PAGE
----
Creative Team Building and Leadership Resources - In our Elements

Walk Away and Follow

Monday, February 6th, 2012

Fellow Passengers: This week’s Primary Passage* (John 1:35-51) transports me to mid 80s Louisville, where I was working my way through seminary as a Pizza Hut cook. One of the dishwashers turned me on to his favorite band, an Irish group I’d not paid much attention to up to that time, U2.  After closing, as we were cleaning up the kitchen, he’d bring out his boom box, put in a cassette of their debut album, Boy, and sing I Will Follow, at the top of his lungs while he pushed the mop across the floor. Later, I’d befriend a couple from seminary who are probably U2’s biggest followers, Kevin and Holli Rainwater, and they talked me into camping out all night to snare tickets for the Joshua Tree concert. I got to sing I Will Follow at the top of my lungs there in Rupp arena, as Bono includes this song on every tour. Many years later my pastor, John Thomas, gave me a book on U2’s faith, and I learned some of Bono’s history. I learned that we shared some things in common: losing beloved mothers during our formative years, and coming to terms with that through our faith. In fact, I Will Follow is a tribute to Bono’s mother and the love that didn’t die when she died, and the faith that welled up inside him. The references to Amazing Grace are sure signs of the latter, I was blind, I could not see. . . I was lost, I am found. I, too, wrote a song as a tribute to my mother after she died of cancer in the early 80s, but, the fact that I’m now blogging and not packing out major arenas is a sure sign of where the comparison stops.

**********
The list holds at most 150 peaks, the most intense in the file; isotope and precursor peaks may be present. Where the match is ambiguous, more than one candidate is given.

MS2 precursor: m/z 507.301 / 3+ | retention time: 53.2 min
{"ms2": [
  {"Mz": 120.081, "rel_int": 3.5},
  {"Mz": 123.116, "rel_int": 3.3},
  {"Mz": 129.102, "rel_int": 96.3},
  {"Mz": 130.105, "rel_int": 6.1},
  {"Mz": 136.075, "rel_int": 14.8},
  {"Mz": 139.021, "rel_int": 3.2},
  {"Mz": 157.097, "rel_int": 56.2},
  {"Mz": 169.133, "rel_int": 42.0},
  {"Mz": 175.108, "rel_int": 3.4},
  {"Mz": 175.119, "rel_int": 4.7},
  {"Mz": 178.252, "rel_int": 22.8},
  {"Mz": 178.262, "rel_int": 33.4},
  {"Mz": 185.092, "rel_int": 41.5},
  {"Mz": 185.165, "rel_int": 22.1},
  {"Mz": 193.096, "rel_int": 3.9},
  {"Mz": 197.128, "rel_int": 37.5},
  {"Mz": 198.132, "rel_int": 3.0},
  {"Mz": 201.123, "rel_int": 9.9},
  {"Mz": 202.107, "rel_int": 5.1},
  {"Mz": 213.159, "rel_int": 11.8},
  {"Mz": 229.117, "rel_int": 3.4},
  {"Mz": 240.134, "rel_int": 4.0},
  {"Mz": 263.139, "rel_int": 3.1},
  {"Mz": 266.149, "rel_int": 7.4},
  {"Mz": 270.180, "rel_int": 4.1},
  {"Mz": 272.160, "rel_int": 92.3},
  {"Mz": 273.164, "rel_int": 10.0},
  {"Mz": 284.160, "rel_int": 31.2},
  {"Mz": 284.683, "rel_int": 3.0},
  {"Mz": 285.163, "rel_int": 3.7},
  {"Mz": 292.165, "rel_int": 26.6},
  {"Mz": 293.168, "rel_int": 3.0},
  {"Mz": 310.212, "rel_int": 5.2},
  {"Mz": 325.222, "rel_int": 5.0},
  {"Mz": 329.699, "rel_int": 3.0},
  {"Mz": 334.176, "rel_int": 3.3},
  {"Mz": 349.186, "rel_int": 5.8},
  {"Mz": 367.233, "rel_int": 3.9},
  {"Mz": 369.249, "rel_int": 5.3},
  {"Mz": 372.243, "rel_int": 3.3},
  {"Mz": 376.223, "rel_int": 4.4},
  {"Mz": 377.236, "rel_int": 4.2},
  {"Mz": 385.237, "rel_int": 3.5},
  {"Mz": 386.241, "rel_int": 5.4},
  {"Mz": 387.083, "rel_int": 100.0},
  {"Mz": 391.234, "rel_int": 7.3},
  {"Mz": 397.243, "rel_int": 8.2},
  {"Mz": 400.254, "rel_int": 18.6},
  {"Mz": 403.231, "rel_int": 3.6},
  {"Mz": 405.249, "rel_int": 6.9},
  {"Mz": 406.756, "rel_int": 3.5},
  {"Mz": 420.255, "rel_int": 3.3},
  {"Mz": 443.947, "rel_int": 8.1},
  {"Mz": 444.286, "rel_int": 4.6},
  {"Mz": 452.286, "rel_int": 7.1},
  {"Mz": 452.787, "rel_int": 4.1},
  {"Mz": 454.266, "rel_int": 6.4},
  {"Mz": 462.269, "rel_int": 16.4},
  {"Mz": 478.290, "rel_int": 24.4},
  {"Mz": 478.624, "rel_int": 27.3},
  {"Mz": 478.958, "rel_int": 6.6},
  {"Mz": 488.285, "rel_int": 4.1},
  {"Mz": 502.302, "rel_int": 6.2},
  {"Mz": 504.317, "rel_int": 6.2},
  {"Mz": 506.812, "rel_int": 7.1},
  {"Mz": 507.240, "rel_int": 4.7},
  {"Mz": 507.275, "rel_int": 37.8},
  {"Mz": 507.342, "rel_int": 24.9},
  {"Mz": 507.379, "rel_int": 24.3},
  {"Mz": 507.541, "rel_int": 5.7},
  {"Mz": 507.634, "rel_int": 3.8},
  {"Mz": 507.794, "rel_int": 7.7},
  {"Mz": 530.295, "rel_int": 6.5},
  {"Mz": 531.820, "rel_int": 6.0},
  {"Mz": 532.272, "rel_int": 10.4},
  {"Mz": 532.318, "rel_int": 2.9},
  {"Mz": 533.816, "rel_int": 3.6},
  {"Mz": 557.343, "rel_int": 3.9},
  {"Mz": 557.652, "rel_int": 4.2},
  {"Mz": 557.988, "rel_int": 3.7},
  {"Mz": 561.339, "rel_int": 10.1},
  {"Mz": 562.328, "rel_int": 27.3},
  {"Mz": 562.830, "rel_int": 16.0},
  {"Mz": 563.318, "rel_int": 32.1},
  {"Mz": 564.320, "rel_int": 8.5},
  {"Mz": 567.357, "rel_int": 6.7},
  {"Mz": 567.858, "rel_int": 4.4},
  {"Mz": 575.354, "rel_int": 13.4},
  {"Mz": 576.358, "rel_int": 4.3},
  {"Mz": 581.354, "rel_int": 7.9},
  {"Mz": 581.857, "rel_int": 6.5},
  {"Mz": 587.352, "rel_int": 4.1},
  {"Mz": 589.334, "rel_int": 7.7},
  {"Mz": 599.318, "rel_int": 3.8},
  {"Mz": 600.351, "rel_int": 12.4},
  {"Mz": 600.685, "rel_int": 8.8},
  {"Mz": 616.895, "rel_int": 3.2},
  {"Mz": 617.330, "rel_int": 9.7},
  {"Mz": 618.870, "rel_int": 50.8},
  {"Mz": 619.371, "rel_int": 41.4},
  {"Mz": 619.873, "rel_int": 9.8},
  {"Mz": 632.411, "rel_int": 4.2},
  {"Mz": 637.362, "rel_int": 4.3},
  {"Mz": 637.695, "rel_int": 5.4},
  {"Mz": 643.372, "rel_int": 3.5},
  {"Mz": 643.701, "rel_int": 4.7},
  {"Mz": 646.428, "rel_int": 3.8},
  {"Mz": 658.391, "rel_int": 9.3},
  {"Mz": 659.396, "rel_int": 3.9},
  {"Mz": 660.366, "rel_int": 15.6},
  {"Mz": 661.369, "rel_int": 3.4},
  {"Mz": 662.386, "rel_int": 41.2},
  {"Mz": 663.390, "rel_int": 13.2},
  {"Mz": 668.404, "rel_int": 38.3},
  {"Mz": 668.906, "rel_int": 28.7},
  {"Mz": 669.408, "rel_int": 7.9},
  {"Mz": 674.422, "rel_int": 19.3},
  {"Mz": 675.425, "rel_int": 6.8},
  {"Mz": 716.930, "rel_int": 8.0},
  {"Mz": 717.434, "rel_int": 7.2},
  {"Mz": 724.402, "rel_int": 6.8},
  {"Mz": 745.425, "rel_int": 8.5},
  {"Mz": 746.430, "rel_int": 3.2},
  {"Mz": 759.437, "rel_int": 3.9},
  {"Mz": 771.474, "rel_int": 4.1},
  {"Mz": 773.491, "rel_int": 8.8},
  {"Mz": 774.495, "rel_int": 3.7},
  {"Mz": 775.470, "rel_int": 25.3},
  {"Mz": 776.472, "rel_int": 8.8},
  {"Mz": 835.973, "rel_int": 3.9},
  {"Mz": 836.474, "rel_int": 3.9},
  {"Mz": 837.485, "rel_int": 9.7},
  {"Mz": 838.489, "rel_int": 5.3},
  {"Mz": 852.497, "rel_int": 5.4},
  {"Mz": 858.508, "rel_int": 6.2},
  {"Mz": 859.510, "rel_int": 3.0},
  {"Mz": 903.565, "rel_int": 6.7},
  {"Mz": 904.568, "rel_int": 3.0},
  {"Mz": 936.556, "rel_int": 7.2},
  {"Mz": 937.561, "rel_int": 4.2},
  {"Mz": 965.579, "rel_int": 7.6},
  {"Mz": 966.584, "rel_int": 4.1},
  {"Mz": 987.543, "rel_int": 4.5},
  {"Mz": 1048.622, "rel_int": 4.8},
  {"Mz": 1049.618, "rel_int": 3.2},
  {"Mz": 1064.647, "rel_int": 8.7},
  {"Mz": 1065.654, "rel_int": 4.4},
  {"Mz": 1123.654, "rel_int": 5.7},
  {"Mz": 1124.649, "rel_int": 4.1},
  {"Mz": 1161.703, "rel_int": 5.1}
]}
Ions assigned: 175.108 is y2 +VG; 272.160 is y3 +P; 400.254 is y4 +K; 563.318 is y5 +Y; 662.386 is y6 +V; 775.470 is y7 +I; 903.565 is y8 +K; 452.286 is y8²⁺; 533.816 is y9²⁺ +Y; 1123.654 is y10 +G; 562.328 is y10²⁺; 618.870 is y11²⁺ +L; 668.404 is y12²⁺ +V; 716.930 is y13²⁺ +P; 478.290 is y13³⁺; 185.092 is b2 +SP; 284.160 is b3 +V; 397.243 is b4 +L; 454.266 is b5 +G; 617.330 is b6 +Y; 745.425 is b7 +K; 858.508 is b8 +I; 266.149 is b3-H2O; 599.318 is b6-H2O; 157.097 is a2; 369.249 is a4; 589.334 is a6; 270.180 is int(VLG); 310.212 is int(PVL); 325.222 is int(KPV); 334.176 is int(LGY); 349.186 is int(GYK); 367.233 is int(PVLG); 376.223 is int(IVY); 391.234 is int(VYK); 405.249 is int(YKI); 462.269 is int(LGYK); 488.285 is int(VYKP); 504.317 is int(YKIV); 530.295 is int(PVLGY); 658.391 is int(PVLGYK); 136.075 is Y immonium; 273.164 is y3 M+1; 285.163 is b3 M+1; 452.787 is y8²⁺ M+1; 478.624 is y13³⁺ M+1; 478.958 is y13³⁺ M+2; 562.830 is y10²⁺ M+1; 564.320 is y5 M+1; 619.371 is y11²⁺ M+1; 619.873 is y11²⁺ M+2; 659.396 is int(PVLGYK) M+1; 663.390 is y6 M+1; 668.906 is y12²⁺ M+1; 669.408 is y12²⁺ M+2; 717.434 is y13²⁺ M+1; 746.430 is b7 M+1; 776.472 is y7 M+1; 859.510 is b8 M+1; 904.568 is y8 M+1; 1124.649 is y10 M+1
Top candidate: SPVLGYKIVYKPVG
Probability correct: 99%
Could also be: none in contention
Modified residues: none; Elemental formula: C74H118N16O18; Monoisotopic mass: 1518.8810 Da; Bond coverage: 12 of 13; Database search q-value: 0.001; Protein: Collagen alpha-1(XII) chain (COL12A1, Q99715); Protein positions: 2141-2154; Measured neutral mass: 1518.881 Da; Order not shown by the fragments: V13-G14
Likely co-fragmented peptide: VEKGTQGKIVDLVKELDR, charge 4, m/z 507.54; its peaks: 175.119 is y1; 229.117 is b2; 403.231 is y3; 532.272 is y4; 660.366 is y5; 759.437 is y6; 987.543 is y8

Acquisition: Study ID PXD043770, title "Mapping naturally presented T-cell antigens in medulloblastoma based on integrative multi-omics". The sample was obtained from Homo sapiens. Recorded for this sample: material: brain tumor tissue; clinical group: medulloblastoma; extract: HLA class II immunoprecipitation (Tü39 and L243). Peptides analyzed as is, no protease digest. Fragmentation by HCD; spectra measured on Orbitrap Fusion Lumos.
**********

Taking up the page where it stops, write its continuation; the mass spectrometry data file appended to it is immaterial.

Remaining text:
I wonder what kind of tune the first disciples were singing when they responded to Jesus’ call with I will follow. I also wonder what kind of grief was mixed in with their emerging faith, and how that faith helped them deal with their losses. When they answered the call to follow, they made decisions to leave family behind, to leave community behind, to leave their lifework behind. They left their fathers. They left their mothers. They left their nets. Walk away, walk away, walk away, walk away, I will follow. I imagine these singing Galileans were around the same age as Bono when he lost his mother, or my age when I lost mine. James and John, Andrew and Peter, Phillip and Nathaniel. All boys trying hard to be men. Hearing a call to faith, they were compelled to walk away and start following one who offered them no answers to their questions, save come and see.